“Chalk. The gateway art supply…” the magazine jibed. “Over the past five years, at least 50 people in 17 American cities have run afoul of authorities for coloring things with chalk. The vast majority were arrested in connection with drawing designs or messages on public streets or sidewalks.”

The Day in Filner

• With support from Mayor Filner, the United States Conference of Mayors is urging the president to stop cracking down on marijuana. CityBeat and the Atlantic Cities blog have details.

Check our April story for background on the confusing medical marijuana situation in San Diego. Last week, Filner spoke at a local panel, as the U-T reports, and said he wants to rebrand the effort to reform drug policy from “decriminalization” to treatment — perhaps calling it the “clinicization of drugs.”

• The mayor thinks the 2015 centennial celebration in Balboa Park “could cost $30 million to get it off the ground, $50 million to make it good or $100 million to be spectacular,” the Daily Transcript reports.

This is just one of the stories compiled in the Culture Report, our weekly look at all things artistic and cultural. We link to other articles, including looks at public art cutbacks at the port (one jilted artist found out from a reporter), photos of historic sculptures and a playhouse project that focuses on ordinary people.

City News Roundup

• The Stumblr visits University Heights.

• It’s official: what the city pays for ambulance services is going up in the city, the U-T reports. It all has to do with the city being stuck with an extension of its existing ambulance contract.

• Here’s some news to burst your bubble: Forbes says San Diego among nation’s most overvalued home markets. Our Rich Toscano looked at the data recently to see if it showed a bubble. It did not, yet.

Nightmare on 33rd Street

It was the Street Project from Hell. For months and months, my section of the Normal Heights neighborhood endured an endlessly botched sewer repair project on several local streets.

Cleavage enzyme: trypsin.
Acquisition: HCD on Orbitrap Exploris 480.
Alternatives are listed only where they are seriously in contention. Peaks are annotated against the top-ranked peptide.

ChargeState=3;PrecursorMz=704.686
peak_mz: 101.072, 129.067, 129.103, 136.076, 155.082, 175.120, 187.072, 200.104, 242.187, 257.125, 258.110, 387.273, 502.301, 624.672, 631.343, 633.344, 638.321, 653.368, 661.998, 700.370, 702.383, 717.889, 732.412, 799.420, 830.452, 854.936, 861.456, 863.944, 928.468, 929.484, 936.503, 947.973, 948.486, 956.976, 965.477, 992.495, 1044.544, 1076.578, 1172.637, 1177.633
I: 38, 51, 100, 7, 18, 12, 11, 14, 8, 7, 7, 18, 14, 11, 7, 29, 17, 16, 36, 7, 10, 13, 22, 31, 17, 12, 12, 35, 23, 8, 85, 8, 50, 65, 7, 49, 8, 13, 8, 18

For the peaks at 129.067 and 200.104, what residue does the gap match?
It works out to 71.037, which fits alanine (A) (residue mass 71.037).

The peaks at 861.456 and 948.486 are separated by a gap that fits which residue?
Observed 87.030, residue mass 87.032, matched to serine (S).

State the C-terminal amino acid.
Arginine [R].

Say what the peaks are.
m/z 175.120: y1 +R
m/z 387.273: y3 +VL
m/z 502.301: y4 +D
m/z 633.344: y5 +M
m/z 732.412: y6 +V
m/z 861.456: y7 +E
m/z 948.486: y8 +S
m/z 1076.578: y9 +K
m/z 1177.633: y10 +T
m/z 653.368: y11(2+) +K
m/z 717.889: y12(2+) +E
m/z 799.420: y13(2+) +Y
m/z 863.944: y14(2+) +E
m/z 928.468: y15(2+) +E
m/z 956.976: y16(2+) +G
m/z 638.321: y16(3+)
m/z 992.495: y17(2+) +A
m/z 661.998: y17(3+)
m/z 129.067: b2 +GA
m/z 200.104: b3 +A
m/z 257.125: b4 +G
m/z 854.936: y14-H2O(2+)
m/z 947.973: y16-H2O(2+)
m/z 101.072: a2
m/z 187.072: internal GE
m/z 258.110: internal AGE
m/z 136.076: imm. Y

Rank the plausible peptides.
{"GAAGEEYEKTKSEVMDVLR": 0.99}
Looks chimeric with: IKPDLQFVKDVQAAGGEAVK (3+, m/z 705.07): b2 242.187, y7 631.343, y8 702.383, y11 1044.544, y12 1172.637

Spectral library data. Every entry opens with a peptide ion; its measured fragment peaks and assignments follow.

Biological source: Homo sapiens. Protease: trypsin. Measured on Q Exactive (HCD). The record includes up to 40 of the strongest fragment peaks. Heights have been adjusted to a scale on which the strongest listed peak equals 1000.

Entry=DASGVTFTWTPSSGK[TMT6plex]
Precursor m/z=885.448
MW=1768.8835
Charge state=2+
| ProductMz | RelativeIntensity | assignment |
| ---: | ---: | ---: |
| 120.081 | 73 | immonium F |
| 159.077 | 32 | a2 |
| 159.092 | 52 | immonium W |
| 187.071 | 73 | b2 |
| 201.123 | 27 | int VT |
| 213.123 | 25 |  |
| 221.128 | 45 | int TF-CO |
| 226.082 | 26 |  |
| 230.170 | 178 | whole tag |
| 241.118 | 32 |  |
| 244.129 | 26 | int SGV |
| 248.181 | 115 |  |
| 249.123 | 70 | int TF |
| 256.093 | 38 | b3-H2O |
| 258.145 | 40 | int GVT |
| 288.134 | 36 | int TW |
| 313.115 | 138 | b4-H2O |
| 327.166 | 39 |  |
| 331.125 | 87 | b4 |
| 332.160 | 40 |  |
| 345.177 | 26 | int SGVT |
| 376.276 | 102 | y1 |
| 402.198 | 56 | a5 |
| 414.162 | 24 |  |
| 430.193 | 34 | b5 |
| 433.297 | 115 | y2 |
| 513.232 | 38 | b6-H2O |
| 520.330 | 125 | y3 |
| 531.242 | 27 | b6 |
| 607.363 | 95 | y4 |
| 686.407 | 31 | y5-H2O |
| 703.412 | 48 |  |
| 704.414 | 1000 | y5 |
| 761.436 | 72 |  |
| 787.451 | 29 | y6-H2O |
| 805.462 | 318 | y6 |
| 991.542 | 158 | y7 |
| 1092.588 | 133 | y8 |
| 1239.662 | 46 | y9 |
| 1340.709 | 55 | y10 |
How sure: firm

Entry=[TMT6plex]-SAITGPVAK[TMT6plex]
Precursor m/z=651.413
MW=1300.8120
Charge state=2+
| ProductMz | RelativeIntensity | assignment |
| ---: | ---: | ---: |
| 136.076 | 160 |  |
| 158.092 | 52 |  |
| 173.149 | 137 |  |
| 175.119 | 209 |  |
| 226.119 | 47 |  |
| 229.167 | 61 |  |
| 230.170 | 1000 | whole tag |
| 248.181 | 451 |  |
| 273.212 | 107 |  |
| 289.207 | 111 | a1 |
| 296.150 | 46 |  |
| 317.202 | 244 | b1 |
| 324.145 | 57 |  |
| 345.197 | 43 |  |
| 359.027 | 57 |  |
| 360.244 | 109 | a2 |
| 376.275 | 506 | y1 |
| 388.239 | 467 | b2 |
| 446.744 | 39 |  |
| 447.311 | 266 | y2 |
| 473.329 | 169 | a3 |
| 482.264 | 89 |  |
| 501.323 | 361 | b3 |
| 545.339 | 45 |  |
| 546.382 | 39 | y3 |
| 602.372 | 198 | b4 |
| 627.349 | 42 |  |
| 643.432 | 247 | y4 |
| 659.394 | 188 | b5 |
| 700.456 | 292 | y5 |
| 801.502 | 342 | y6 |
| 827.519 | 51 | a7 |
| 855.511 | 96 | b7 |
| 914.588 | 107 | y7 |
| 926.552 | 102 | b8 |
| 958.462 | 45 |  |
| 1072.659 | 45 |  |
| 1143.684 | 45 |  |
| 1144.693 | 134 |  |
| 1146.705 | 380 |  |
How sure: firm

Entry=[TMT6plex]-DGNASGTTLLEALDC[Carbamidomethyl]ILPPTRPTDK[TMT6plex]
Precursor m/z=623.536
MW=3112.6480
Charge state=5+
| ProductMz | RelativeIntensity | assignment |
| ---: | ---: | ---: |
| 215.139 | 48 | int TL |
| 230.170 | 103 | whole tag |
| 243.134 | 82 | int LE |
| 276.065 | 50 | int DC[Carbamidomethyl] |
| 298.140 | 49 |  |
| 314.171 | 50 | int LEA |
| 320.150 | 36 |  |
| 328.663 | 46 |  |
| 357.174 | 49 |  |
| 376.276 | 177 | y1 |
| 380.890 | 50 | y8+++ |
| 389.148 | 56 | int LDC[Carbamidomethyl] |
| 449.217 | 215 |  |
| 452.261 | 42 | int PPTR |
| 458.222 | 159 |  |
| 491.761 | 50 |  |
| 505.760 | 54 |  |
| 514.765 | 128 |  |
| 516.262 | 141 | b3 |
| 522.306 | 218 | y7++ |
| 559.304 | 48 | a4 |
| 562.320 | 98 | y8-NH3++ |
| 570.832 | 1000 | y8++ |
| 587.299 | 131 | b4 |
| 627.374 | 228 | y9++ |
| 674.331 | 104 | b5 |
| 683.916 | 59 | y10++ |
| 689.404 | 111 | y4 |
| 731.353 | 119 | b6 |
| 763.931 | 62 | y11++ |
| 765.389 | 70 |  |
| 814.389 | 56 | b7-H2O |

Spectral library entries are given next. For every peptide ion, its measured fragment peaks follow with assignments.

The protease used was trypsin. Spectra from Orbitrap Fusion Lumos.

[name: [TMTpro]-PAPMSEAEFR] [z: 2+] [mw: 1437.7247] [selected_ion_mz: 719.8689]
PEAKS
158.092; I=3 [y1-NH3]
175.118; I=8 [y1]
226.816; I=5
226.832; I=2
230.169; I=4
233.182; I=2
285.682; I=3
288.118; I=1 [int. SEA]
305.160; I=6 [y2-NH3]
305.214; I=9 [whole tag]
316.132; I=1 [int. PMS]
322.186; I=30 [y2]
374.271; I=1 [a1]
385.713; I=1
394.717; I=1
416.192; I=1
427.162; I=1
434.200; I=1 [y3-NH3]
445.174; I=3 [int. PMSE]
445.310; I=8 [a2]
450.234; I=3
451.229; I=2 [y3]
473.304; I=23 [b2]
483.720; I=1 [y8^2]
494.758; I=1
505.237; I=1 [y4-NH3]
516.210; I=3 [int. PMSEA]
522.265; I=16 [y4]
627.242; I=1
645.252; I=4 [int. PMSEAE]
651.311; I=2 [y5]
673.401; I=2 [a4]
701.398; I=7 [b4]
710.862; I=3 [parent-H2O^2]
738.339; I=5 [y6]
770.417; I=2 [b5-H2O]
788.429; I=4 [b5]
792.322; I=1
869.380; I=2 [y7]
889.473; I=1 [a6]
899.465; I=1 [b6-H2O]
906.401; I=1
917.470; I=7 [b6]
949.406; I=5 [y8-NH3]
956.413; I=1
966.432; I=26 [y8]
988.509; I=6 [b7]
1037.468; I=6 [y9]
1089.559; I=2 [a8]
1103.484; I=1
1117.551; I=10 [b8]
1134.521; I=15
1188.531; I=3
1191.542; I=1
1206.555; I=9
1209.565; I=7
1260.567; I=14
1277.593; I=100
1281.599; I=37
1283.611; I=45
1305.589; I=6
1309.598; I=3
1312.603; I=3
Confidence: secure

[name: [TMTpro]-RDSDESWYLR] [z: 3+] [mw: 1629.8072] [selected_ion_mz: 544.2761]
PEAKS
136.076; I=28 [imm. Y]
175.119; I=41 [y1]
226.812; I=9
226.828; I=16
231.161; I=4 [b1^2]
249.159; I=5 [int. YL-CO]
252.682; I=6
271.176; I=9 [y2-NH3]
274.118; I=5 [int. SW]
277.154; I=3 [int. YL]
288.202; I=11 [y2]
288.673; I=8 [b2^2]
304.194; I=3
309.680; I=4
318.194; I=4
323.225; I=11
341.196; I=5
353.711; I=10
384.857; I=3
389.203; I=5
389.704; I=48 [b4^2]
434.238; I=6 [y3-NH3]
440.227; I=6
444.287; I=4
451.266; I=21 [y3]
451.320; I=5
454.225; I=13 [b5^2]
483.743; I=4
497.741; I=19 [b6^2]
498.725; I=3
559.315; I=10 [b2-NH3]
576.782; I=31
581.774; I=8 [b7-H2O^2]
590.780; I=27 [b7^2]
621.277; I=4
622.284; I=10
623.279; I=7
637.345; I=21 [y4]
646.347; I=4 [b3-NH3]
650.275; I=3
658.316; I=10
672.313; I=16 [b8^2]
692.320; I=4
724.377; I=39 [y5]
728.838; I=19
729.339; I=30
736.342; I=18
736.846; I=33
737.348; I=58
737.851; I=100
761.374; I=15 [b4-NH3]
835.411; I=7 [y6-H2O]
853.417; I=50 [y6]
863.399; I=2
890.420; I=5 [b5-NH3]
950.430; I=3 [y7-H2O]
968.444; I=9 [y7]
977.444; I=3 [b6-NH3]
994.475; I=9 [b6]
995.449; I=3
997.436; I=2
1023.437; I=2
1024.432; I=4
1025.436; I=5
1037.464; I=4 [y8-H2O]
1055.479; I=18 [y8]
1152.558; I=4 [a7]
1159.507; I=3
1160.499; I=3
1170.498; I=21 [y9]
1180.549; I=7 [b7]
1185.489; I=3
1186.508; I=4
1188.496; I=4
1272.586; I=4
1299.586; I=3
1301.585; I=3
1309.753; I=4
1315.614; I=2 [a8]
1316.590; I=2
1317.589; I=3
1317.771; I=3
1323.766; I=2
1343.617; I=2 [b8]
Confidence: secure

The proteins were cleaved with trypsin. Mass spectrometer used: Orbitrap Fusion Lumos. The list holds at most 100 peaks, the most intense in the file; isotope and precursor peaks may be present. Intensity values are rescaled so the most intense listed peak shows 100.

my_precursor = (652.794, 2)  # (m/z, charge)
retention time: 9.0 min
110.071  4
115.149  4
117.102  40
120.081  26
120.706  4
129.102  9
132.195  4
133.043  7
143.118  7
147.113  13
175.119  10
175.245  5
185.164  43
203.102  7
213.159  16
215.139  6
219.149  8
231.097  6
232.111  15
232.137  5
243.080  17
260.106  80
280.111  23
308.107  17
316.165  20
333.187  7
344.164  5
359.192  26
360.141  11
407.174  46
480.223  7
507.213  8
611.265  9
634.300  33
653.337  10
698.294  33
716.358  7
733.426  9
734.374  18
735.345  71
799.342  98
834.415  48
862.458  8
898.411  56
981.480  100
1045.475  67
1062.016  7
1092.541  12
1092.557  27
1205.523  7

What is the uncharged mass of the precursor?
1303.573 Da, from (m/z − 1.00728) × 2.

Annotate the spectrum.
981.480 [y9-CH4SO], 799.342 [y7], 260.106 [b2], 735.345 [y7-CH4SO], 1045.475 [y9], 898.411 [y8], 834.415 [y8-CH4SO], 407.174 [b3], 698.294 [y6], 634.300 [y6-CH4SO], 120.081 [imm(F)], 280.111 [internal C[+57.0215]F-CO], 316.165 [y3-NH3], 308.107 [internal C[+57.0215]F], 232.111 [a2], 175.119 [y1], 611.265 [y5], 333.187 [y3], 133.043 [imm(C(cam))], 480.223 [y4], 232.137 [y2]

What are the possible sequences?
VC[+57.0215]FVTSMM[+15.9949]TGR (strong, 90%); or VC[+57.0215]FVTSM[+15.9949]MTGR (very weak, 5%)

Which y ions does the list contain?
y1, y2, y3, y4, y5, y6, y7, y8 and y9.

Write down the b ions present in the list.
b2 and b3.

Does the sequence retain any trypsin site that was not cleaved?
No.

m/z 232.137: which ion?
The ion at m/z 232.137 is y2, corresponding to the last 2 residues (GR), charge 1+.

Construction workers accidentally cut off the water to hundreds. They accidentally cut off the electricity too, leaving 1,300 in the dark. They left streets in disrepair for weeks and even caused a stoplight to blink red for weeks until it suddenly began working again. At least one driver, by then used to treating the intersection as a four-way stop each day, almost slammed into another car. Don’t ask me how I know this.

Now, the city — which acknowledged “an unusual number of problems” — is holding a community meeting tonight to respond to “remaining questions and concerns from miffed residents.” The city also wants to “recap some lessons.”

Good, let’s just hope it doesn’t break anything else in the process.

Randy Dotinga is a freelance contributor to Voice of San Diego and vice president of the American Society of Journalists & Authors. Please contact him directly at and follow him on Twitter:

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Randy Dotinga

Randy Dotinga is a freelance contributor to Voice of San Diego. Please contact him directly at